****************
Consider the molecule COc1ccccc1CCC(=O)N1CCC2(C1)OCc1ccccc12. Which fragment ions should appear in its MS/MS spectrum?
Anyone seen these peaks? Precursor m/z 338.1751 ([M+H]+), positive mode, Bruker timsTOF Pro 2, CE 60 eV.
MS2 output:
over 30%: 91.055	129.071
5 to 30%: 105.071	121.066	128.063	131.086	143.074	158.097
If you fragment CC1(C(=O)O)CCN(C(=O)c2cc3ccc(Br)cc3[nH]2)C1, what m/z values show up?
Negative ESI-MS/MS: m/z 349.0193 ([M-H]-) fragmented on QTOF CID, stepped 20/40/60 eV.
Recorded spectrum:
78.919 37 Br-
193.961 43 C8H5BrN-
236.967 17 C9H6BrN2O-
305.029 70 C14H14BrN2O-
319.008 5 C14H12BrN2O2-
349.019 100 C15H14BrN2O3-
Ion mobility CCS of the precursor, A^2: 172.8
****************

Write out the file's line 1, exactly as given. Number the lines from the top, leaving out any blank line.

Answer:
Consider the molecule COc1ccccc1CCC(=O)N1CCC2(C1)OCc1ccccc12. Which fragment ions should appear in its MS/MS spectrum?